Motivated by the collaborative work he experienced at a China leadership conference in high school, Oscar Escobar spent his four years at Emory University pursuing similar international interactions.
Many times, the Florida native and 2020 graduate in International Relations and East Asian Studies was the only domestic student in groups and at events. This experience will continue with the selection of Escobar as 2022 Rangel Graduate Scholar, the U.S. Department of State’s prestigious entry-level career program for aspiring diplomats.
“I’m very grateful to Emory for showing me how to take this path to public service by following what I love, people-to-people exchanges,” says Escobar, son of immigrants from Ecuador and Nicaragua. “I am honored to continue to work with diverse groups of people.”
He is Emory’s third recipient of the highly competitive Rangel Scholarship, which provides funding for two years of graduate study as well as mentorship, professional development and a home internship.
Escobar plans to pursue a master’s degree in public administration or international affairs, with a focus on security policy. After his studies, he will begin a five-year commitment to the American foreign service. The mission could take him to almost any country for service — especially since he already speaks Japanese, Korean and Spanish — but he hopes to start in Asia.
An interest in Asia aroused at Emory
The area first caught his eye during a meeting with Frank Gaertner, associate director of academic advising in the Office of Undergraduate Education, during the fall semester of his freshman year.
Escobar was not assigned to work with Gaertner, an adviser for international students, but was looking for a staff member to help organize the Hult Prize, an annual college competition to tackle global social issues.
They met in Gaertner’s office, decorated with objects from his many trips to Asia and a poster of the Korean alphabet. Intrigued by the 24 curved letters, designed to mimic the shape of the mouth when speaking, Escobar decided to add Korean lessons to his study of Japanese language and culture.
Escobar then took several advanced courses on Korea, studied abroad at Yonsei University in Seoul, and served as a leader of the International Student Leadership and Advocacy Council and the Student Government Association. of Emory.
Gaertner, who assisted Escobar in his role as campus director for the Hult Prize, worked with him for three years as an Academic Fellow, who provides incoming international students with student mentors. During this time, Escobar also founded Emory Global Ambassadors, which matches freshmen with international students with similar interests.
“Oscar is focused on a task and he’s very calm, but he’s tenacious to work on it,” says Gaertner. “It’s his trademark, always smiling and persevering to understand things.”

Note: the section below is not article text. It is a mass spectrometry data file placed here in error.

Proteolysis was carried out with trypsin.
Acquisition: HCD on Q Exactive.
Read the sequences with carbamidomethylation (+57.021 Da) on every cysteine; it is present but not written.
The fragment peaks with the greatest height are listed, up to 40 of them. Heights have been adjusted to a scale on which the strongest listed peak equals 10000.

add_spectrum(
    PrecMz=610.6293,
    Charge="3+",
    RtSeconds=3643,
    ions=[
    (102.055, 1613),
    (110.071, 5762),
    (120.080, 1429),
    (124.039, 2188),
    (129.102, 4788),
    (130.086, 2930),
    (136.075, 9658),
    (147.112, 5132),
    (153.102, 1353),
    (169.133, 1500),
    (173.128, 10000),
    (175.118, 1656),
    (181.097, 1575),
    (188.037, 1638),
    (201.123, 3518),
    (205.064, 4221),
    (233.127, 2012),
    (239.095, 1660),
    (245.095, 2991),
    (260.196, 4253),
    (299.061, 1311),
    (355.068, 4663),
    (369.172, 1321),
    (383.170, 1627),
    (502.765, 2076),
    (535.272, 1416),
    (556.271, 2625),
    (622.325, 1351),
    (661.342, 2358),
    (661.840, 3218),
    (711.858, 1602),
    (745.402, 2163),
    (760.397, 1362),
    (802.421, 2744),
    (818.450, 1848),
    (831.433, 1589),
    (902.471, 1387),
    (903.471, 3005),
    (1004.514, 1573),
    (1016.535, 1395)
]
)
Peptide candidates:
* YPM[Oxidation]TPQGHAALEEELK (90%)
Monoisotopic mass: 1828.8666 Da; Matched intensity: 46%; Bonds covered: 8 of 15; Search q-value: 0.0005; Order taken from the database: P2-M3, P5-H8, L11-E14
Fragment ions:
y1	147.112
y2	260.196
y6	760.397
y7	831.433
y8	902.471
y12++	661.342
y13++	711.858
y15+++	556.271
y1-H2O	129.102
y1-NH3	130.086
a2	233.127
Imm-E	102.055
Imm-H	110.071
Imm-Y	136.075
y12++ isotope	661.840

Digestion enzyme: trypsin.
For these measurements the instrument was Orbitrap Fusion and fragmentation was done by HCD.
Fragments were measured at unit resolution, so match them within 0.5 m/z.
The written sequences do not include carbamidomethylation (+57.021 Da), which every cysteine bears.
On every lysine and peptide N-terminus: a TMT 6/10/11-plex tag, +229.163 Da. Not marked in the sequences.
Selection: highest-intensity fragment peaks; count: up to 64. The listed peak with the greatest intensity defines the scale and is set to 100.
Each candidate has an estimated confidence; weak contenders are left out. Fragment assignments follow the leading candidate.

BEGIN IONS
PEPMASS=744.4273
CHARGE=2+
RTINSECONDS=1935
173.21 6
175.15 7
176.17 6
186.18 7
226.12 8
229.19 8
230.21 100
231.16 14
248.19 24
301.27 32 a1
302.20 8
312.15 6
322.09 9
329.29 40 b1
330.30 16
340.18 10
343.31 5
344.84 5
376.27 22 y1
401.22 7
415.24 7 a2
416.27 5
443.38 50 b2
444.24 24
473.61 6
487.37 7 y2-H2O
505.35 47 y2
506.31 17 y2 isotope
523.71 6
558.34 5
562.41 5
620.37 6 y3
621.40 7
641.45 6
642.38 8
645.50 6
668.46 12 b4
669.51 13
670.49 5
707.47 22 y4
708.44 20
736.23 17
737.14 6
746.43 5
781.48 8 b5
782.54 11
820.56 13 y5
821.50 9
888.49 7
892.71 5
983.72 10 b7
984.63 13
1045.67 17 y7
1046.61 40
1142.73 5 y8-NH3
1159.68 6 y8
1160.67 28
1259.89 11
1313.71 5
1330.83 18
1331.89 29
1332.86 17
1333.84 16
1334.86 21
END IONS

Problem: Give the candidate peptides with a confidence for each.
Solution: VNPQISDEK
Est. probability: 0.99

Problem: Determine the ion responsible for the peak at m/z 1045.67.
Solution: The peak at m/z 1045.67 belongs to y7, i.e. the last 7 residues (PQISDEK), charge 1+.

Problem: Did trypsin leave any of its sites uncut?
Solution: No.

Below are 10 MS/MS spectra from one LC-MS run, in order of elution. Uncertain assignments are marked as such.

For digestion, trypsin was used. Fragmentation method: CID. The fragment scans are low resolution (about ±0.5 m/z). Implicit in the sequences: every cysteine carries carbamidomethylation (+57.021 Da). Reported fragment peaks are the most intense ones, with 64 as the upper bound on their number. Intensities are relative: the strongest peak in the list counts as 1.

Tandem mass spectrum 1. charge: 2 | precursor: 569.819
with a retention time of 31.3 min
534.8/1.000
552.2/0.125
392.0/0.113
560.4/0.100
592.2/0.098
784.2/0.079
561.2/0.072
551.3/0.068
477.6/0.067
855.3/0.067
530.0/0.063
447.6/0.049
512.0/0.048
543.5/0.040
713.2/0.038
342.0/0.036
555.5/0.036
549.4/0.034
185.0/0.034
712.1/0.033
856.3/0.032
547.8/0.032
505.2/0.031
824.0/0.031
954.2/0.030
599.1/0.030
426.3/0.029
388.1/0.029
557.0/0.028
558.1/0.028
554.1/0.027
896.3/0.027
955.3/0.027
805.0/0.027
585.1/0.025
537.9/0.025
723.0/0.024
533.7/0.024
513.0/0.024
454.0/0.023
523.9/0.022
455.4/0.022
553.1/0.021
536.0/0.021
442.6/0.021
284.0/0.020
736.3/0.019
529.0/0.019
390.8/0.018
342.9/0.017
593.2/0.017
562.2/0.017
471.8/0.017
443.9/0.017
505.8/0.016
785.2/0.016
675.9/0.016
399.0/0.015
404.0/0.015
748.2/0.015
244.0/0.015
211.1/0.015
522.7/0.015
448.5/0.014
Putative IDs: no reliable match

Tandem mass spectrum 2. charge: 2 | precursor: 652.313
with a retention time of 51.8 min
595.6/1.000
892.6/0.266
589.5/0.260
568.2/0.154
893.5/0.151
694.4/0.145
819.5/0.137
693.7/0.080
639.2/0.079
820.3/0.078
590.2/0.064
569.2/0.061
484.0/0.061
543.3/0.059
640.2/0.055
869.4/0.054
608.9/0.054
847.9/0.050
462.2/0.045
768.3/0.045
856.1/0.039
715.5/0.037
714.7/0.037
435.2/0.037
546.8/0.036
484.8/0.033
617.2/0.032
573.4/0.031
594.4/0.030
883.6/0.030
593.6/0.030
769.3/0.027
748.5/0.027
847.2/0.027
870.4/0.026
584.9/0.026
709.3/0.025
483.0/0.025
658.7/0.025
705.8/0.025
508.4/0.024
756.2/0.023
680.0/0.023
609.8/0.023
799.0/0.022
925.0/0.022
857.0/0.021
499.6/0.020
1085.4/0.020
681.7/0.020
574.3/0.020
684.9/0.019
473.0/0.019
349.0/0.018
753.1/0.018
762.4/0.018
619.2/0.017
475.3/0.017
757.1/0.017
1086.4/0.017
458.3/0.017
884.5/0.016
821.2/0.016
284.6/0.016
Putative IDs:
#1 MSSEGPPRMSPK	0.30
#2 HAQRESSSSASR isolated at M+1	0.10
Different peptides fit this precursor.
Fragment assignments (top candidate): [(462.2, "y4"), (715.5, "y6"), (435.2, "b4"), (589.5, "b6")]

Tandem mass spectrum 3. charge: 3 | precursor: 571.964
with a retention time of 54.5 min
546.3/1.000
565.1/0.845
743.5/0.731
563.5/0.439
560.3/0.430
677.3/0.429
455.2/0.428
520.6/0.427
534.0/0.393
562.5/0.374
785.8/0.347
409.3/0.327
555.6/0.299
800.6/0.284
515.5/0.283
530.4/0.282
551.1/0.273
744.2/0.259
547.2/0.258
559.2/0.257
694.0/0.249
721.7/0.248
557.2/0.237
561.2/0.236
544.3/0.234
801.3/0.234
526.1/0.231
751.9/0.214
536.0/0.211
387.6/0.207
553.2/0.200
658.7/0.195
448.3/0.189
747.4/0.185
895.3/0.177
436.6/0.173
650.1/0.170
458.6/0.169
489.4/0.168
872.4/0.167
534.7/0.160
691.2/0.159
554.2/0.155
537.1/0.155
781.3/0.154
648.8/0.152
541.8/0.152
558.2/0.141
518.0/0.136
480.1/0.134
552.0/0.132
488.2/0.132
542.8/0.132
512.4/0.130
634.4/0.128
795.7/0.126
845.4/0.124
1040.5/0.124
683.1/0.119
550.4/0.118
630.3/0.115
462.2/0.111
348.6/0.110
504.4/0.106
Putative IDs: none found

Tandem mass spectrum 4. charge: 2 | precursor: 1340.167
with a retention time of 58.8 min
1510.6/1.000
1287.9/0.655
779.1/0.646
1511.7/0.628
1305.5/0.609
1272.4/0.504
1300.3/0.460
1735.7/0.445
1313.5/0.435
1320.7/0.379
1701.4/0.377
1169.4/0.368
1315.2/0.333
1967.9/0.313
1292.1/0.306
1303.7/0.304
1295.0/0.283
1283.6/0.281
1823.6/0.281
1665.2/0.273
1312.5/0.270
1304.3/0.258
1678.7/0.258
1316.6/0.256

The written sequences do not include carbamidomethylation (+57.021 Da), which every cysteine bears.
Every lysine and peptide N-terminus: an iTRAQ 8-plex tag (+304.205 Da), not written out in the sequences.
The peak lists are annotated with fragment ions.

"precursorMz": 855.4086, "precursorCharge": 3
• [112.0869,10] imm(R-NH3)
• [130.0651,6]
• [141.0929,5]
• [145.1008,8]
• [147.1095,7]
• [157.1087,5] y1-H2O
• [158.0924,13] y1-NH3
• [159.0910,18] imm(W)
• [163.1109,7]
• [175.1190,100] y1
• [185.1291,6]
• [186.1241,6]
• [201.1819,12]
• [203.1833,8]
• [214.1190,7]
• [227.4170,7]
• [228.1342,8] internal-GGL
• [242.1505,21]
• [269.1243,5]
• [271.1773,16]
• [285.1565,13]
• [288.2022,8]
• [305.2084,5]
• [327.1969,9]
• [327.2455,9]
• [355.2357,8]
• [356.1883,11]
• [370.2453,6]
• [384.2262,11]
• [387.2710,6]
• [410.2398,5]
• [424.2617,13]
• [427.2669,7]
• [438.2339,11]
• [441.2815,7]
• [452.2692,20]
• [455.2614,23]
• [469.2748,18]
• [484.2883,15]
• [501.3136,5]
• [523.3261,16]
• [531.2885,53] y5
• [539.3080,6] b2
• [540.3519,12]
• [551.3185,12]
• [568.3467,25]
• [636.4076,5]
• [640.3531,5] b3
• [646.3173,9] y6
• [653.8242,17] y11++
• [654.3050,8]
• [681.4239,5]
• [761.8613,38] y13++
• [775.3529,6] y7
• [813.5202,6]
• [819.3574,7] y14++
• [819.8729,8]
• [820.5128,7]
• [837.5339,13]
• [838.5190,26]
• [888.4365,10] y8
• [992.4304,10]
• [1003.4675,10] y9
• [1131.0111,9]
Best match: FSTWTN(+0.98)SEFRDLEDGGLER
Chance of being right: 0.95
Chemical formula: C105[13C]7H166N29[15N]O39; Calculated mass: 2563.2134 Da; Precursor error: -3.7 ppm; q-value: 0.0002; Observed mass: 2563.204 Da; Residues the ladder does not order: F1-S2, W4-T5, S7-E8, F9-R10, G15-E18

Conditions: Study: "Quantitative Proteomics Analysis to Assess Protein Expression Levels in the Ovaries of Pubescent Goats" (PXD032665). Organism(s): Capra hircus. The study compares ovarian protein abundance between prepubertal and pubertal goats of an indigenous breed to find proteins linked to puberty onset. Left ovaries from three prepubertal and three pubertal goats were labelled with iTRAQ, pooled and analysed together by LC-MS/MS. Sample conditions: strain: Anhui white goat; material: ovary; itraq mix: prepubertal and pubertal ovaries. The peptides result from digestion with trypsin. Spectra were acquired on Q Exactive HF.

Active in Atlanta and beyond
Escobar’s interest in public service and global issues continued to Re’Generation Movement, an Atlanta-based organization founded by Emory graduate Jongdae “JD” Kim, who earned degrees from Oxford College in 2007, Emory College in 2011, and Goizueta Business School’s Evening MBA program in 2017. 2020 Emory College graduate Mary Bohn, who worked alongside Escobar and Kim, received a similar State Department scholarship last year.
As Director of Advocacy and Events for the nonprofit organization, Escobar divides his time between mentoring and tutoring programs for immigrant and refugee students and advocating for and promoting peace on the Korean Peninsula.
“I’ve known Oscar since he was an undergraduate leader, and he always intrigued me with his passion for peace on the Korean Peninsula as a non-Korean,” Kim says. “Soon I could see how he reconciles and expands his own identity as a second-generation Latino immigrant by having a broader perspective to look at the world and a passion for world peace.”
Working at the grassroots level broadened Escobar’s interest in political work and additional volunteer efforts with organizations such as the Coalition of Refugee Service Agencies and Aurora NK, a student-run international organization that helps North Korean refugee populations around the world.
“Oscar approaches diplomacy with deep thought and knowledge,” says Olivia Hendricks, a former scholarship adviser in the Office of National Scholarships and Fellowships at Emory College, who is now a Visiting Assistant Professor of English at Oxford College. . “He has formed relationships with a network of Emory alumni who share similar interests in thinking globally.”
The Rangel Fellowship will allow her to further expand her interest in diversity and public service, Escobar said.
“Emory has given me these opportunities that I cherish, bringing together my passions for international education and international business, but always with a focus on people. It is inspiring to think that I will be able to share these opportunities on behalf of the United States. I can not wait.